Dr. Aline Zoldbrod - Sexual Health
Dr. Aline Zoldbrod is a well-known Boston-based licensed psychologist, individual and couples therapist, and an AASECT certified sex therapist. She is the author of three commercially published books about sexuality and relationships. Her book, SexSmart: How Your Childhood Shaped Your Sexual Life and What to Do About It has been translated into four languages and was recognized as one of the top three sex-help books of the year. She is an adjunct faculty member at the University of Michigan Sexual Health Certificate Program. You can find her at sexsmart.com.
Tags: truth | counseling | relationships | zoldbrod
OPINION

Truth Telling About Fatal Flaws

Dr. Aline Zoldbrod By Friday, 12 January 2024 04:19 PM EST Current | Bio | Archive

I have been seeing couples for 40 years as a psychologist. Clients come into therapy with the hope that the therapist can fix some aspects of their relationship that is broken. That is their hope as clients, and that is our wish too.

It’s very satisfying to help a couple who have gotten estranged to reconnect. Happily, most of my couples get better. But here is a fact you might not realize: Every once in a while, couple therapists need to give bad news to one or both members of the couple — sometimes, sooner rather than later.

My process in couple therapy is to meet once with the couple together, then one time separately with each partner. The fourth session is meeting all together, after the individual sessions.

The role of the individual sessions is to have each partner tell me things that may be too hurtful for the other partner to hear, so that I understand the underlying discontent. My rule, which I tell people up front, is that I will keep any secret that is revealed in the individual sessions except infidelity. (Of course, some people drop out of couple therapy right there. That’s fine. I just can’t ethically be involved in keeping that serious a secret.)

I find those individual assessment sessions to be invaluable. Some relatively new relationships have fatal flaws that become evident in those early sessions. My own philosophy is that I offer my opinion about the fatal flaws as soon as possible.

I’m sure some people might not agree with my stance on this, and I’m ok with the criticism. People can leave me and get a second opinion, find another therapist who will go forward with the couple therapy. But in my experience, the hunt for a partner is exhausting and stressful. Everyone wants the miserable process to be over, to settle and make a choice. People want to save even highly flawed relationships, and many will go on to have children, and they inevitably will then wind up divorced. So I would rather share my opinion than remain silent.

Here is an example:

Janice and Bill, a couple in their early 30s; married for a year; young, healthy, and attractive, came in to see me. The problem was that they weren’t having sex. Janice seemed particularly upset about it. So my job was to figure out what the problem was.

In the initial session, nothing was revealed by either that explained it. They clearly loved each other, had only good things to say about each other. The lack of sex drive on Bill’s part remained a mystery.

But when Bill came in to see me individually, after a bit of questioning, he revealed that even though he loved Janice, he just did not see her as a sexual person. “ I just like to see her padding around in her flannel pajamas. She’s so sweet. She’s so cute. But I just don’t feel any sexual energy toward her. “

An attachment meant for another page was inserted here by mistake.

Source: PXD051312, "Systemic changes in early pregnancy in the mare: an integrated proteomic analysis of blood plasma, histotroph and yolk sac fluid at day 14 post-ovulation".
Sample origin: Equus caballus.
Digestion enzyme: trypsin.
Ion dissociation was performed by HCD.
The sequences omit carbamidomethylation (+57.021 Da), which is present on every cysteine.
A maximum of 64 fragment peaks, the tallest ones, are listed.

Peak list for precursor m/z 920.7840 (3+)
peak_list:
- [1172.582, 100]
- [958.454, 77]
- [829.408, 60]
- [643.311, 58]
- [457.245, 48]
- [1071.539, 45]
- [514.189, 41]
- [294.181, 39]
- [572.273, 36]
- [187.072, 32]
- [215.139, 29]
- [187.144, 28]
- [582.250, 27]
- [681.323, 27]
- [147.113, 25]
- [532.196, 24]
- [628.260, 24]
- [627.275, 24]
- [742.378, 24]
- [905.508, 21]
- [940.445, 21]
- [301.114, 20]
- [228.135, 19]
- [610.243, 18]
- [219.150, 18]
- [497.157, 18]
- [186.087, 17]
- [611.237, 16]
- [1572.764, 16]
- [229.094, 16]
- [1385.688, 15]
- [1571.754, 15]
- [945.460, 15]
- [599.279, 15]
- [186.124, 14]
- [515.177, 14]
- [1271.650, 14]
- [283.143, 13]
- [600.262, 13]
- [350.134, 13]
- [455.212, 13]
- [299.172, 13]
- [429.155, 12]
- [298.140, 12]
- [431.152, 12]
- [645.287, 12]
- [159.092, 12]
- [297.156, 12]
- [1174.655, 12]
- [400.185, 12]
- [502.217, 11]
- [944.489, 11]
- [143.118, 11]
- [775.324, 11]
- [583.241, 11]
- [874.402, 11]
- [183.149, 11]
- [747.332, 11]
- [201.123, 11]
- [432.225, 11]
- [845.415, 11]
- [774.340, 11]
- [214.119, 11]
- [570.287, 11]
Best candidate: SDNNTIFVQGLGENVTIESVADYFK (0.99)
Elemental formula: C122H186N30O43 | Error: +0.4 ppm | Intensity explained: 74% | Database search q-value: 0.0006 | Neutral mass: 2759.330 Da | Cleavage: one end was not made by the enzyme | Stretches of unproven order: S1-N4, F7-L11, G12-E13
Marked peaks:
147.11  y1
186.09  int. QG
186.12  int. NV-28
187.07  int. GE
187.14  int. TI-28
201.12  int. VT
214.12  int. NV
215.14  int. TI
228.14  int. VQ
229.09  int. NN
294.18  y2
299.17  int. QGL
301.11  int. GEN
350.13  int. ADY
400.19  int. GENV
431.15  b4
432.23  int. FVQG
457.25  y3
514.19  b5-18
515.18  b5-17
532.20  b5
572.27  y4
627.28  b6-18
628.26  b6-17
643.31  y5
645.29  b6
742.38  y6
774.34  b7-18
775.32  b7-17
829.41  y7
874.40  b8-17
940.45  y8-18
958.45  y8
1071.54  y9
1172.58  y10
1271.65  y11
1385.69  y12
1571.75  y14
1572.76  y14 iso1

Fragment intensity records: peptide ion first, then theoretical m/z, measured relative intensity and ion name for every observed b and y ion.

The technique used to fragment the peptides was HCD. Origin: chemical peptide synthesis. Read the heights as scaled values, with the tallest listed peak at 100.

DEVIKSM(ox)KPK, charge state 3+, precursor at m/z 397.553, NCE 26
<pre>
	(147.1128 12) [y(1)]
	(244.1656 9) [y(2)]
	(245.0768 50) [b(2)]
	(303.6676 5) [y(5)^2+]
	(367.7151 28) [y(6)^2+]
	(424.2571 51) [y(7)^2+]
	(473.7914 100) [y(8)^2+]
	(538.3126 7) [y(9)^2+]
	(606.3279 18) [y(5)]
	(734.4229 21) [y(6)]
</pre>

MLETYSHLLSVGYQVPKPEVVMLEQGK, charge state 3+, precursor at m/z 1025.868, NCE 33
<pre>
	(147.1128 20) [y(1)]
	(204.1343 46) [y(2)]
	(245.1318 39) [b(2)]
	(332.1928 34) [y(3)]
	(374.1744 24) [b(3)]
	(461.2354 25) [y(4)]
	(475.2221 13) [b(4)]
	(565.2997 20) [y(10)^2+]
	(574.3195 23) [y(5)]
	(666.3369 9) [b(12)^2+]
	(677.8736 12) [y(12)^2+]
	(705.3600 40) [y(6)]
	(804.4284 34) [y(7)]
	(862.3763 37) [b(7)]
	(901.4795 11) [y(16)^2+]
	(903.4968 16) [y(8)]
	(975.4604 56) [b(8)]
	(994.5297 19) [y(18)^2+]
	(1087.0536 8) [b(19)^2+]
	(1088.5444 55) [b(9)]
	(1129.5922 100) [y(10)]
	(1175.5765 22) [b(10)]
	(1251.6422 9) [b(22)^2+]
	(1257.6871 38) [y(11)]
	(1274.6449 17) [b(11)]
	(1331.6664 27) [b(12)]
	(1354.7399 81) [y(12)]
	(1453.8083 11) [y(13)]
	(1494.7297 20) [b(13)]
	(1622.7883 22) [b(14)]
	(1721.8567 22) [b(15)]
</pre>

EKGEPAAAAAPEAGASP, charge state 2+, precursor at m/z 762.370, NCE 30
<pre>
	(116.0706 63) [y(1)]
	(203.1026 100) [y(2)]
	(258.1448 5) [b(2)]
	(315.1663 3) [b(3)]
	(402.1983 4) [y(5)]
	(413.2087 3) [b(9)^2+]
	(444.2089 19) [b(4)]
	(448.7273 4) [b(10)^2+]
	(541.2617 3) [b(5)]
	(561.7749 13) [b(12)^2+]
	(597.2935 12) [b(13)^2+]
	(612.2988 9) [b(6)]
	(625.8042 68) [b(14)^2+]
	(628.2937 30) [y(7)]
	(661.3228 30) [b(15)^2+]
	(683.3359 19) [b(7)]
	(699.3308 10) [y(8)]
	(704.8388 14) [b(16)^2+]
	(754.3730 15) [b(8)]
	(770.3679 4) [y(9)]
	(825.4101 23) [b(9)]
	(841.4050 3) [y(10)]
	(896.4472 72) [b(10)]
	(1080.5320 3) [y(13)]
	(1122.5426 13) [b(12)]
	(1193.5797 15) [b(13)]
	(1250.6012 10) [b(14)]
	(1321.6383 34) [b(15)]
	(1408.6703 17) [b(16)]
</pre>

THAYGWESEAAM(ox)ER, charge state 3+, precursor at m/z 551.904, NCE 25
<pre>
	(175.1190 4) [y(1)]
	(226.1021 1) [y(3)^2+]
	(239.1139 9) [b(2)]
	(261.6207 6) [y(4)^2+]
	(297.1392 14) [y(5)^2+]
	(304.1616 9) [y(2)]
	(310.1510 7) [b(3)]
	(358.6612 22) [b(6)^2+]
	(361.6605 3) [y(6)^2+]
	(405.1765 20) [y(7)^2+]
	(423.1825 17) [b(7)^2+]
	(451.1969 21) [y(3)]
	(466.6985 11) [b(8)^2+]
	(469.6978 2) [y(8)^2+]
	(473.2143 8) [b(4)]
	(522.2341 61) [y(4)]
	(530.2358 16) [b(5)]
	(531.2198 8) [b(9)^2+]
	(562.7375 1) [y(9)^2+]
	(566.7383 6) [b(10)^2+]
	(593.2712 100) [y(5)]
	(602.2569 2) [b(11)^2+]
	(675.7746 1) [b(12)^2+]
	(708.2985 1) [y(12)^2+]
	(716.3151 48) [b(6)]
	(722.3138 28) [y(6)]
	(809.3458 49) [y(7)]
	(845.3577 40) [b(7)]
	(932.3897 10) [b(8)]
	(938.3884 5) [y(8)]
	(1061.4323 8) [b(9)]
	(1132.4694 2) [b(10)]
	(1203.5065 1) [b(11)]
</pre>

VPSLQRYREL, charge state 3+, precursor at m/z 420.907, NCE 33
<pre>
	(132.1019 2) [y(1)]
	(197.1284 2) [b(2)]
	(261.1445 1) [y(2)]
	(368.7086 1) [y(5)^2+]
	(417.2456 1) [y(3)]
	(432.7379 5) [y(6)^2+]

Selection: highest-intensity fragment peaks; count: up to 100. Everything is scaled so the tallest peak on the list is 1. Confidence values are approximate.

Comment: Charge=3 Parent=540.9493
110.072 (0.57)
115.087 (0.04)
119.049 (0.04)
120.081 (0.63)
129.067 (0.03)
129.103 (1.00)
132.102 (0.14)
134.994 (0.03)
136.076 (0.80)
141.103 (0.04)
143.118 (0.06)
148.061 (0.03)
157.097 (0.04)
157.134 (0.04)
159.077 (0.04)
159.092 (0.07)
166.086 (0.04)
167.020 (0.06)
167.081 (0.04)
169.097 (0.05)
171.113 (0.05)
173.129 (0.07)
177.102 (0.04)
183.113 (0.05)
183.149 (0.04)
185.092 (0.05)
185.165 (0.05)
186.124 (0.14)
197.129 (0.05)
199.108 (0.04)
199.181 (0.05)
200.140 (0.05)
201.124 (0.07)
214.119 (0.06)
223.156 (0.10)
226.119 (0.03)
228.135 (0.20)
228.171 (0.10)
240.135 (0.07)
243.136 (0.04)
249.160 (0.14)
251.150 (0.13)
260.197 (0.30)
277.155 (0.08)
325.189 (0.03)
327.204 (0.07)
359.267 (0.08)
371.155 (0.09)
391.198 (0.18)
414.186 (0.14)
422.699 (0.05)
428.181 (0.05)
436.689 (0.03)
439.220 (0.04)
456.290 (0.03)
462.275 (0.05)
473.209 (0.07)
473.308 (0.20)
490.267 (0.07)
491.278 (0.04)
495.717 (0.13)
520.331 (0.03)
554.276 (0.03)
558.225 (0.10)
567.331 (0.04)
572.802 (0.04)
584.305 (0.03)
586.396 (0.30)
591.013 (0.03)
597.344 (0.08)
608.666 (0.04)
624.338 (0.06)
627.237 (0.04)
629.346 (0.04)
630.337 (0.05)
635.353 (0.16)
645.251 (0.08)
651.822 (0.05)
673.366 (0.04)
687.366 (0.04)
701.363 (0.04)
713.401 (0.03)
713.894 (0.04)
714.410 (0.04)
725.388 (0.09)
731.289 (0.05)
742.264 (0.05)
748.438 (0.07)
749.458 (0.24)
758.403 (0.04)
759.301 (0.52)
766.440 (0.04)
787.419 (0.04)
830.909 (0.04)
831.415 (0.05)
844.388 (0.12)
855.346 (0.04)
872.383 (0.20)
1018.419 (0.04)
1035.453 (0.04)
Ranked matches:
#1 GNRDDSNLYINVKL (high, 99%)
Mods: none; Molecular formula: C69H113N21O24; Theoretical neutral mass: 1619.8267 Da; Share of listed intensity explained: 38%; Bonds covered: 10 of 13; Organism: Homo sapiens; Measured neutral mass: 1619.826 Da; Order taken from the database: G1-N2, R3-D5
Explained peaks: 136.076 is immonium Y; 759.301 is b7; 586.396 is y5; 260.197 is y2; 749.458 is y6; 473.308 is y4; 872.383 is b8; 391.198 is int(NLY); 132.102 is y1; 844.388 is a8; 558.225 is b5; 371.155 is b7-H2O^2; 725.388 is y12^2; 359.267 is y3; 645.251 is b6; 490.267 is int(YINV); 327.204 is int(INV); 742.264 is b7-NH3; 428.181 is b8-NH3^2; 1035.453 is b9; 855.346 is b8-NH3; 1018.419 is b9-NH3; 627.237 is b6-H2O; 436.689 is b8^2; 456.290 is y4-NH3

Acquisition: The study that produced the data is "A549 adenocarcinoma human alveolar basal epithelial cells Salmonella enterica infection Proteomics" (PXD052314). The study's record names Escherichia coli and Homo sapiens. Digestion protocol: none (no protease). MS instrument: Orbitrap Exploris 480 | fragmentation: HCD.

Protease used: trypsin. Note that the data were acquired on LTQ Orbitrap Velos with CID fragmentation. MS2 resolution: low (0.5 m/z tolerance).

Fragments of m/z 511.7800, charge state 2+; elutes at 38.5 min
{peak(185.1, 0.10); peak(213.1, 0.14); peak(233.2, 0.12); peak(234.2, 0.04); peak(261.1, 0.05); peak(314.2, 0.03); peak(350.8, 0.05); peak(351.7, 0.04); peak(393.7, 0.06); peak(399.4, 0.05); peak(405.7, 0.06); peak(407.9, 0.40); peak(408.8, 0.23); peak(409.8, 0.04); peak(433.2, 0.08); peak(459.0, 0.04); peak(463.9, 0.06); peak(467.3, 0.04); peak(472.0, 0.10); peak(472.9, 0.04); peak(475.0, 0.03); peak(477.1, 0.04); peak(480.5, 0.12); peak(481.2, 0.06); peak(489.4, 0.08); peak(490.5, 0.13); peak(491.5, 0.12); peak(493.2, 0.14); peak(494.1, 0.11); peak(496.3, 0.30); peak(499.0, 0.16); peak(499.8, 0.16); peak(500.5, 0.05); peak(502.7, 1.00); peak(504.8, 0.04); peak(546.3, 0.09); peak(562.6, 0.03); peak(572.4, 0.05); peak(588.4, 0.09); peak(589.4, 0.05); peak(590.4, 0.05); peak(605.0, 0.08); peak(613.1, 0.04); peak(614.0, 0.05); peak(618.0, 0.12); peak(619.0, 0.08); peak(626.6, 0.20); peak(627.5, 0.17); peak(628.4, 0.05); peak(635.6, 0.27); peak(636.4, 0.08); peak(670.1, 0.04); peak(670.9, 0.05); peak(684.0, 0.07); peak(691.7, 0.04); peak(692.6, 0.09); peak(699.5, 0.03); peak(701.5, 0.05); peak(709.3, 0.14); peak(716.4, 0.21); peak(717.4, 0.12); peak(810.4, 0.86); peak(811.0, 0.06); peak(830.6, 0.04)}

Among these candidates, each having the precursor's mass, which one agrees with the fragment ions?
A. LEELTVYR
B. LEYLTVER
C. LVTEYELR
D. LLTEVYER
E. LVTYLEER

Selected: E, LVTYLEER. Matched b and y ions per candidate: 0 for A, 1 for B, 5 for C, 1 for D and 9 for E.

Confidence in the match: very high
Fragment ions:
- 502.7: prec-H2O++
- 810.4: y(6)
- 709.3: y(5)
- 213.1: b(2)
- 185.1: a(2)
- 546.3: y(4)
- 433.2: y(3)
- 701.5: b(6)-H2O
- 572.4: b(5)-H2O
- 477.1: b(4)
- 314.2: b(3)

With repeated questioning, he couldn’t provide any more depth to his feelings, or any more facts about her behavior or her looks that left him feeling asexual towards her. He revealed that he had sexual feelings toward other women he meets — just not Janice. He just did not feel that way about her. But he loved her deeply, and he could not imagine life without her, so marriage seemed like the reasonable next step. So he married her.

I commiserated with Bill but shared that I thought this information needed to come out in the open, as painful as it was. He agreed. He had not realized his feelings consciously, but after our session, he did.

So here I was, in a position where I had to share some very unhappy news. If Janice wanted to have a romantic, sexual relationship as part of a committed relationship, it could not be with Bill.

The fatal flaw was that Janice really was intensely attracted to Bill. She thought he was sexy. She wasn’t asexual. She wanted a passionate future, with kids, with Bill.

If she did not care about sex, it would not have been a problem. They could have had a wonderful, best-friend-type, committed asexual relationship. But that was not the case. She was deeply wounded by his sexual rejection.

The blow to her sexual self-esteem would just get worse by the day, week, month, and year. So I had to help her see that the future she wanted couldn’t be with Bill. She was devastated. She wept in the session. I felt bad and told her she was welcome to get another opinion.

So I sent them to a colleague. He saw them and got back to me, telling me that he completely agreed with my assessment.

Some relationships just are not meant to be. Sometimes, as couple therapists, it’s our job to be kind and gentle, but to deliver some very disturbing news.

© 2024 NewsmaxHealth. All rights reserved.


AlineZoldbrod
I have been seeing couples for 40 years as a psychologist. Clients come into therapy with the hope that the therapist can fix some aspects of their relationship that is broken.
truth, counseling, relationships, zoldbrod
824
2024-19-12
Friday, 12 January 2024 04:19 PM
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